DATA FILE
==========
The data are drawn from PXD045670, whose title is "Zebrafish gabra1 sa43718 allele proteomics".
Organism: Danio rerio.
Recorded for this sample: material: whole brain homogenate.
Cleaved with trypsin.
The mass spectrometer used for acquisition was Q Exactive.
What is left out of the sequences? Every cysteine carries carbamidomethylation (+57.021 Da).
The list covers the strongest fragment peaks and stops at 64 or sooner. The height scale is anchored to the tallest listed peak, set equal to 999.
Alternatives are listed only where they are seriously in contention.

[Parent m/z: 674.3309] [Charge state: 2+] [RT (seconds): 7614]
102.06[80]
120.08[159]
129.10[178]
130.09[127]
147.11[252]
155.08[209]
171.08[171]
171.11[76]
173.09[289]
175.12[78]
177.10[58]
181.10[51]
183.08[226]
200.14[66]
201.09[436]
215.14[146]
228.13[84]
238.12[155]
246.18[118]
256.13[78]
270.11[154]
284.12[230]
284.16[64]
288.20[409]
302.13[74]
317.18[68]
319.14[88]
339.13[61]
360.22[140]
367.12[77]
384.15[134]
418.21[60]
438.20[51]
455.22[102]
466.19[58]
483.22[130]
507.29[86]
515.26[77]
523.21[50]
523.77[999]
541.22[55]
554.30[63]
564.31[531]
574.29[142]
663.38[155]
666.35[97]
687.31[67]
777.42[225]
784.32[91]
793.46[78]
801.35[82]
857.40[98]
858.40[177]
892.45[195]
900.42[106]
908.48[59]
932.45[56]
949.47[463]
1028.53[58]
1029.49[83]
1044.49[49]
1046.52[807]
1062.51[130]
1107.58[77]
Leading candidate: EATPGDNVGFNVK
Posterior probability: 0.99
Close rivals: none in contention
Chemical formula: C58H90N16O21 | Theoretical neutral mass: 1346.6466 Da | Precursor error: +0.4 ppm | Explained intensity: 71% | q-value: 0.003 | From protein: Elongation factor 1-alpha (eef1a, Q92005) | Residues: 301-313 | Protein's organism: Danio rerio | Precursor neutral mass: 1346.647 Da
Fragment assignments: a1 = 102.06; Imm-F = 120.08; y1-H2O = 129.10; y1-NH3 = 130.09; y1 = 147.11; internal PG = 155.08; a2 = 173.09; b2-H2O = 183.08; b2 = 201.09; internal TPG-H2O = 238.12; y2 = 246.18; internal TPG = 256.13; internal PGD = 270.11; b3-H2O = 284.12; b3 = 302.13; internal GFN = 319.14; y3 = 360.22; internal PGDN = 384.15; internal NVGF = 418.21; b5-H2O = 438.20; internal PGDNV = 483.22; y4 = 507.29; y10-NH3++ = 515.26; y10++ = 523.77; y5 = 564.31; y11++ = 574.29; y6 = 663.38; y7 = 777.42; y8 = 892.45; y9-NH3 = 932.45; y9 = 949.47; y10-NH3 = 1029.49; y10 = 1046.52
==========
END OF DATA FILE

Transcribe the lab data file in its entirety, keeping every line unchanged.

The data are drawn from PXD045670, whose title is "Zebrafish gabra1 sa43718 allele proteomics".
Organism: Danio rerio.
Recorded for this sample: material: whole brain homogenate.
Cleaved with trypsin.
The mass spectrometer used for acquisition was Q Exactive.
What is left out of the sequences? Every cysteine carries carbamidomethylation (+57.021 Da).
The list covers the strongest fragment peaks and stops at 64 or sooner. The height scale is anchored to the tallest listed peak, set equal to 999.
Alternatives are listed only where they are seriously in contention.

[Parent m/z: 674.3309] [Charge state: 2+] [RT (seconds): 7614]
102.06[80]
120.08[159]
129.10[178]
130.09[127]
147.11[252]
155.08[209]
171.08[171]
171.11[76]
173.09[289]
175.12[78]
177.10[58]
181.10[51]
183.08[226]
200.14[66]
201.09[436]
215.14[146]
228.13[84]
238.12[155]
246.18[118]
256.13[78]
270.11[154]
284.12[230]
284.16[64]
288.20[409]
302.13[74]
317.18[68]
319.14[88]
339.13[61]
360.22[140]
367.12[77]
384.15[134]
418.21[60]
438.20[51]
455.22[102]
466.19[58]
483.22[130]
507.29[86]
515.26[77]
523.21[50]
523.77[999]
541.22[55]
554.30[63]
564.31[531]
574.29[142]
663.38[155]
666.35[97]
687.31[67]
777.42[225]
784.32[91]
793.46[78]
801.35[82]
857.40[98]
858.40[177]
892.45[195]
900.42[106]
908.48[59]
932.45[56]
949.47[463]
1028.53[58]
1029.49[83]
1044.49[49]
1046.52[807]
1062.51[130]
1107.58[77]
Leading candidate: EATPGDNVGFNVK
Posterior probability: 0.99
Close rivals: none in contention
Chemical formula: C58H90N16O21 | Theoretical neutral mass: 1346.6466 Da | Precursor error: +0.4 ppm | Explained intensity: 71% | q-value: 0.003 | From protein: Elongation factor 1-alpha (eef1a, Q92005) | Residues: 301-313 | Protein's organism: Danio rerio | Precursor neutral mass: 1346.647 Da
Fragment assignments: a1 = 102.06; Imm-F = 120.08; y1-H2O = 129.10; y1-NH3 = 130.09; y1 = 147.11; internal PG = 155.08; a2 = 173.09; b2-H2O = 183.08; b2 = 201.09; internal TPG-H2O = 238.12; y2 = 246.18; internal TPG = 256.13; internal PGD = 270.11; b3-H2O = 284.12; b3 = 302.13; internal GFN = 319.14; y3 = 360.22; internal PGDN = 384.15; internal NVGF = 418.21; b5-H2O = 438.20; internal PGDNV = 483.22; y4 = 507.29; y10-NH3++ = 515.26; y10++ = 523.77; y5 = 564.31; y11++ = 574.29; y6 = 663.38; y7 = 777.42; y8 = 892.45; y9-NH3 = 932.45; y9 = 949.47; y10-NH3 = 1029.49; y10 = 1046.52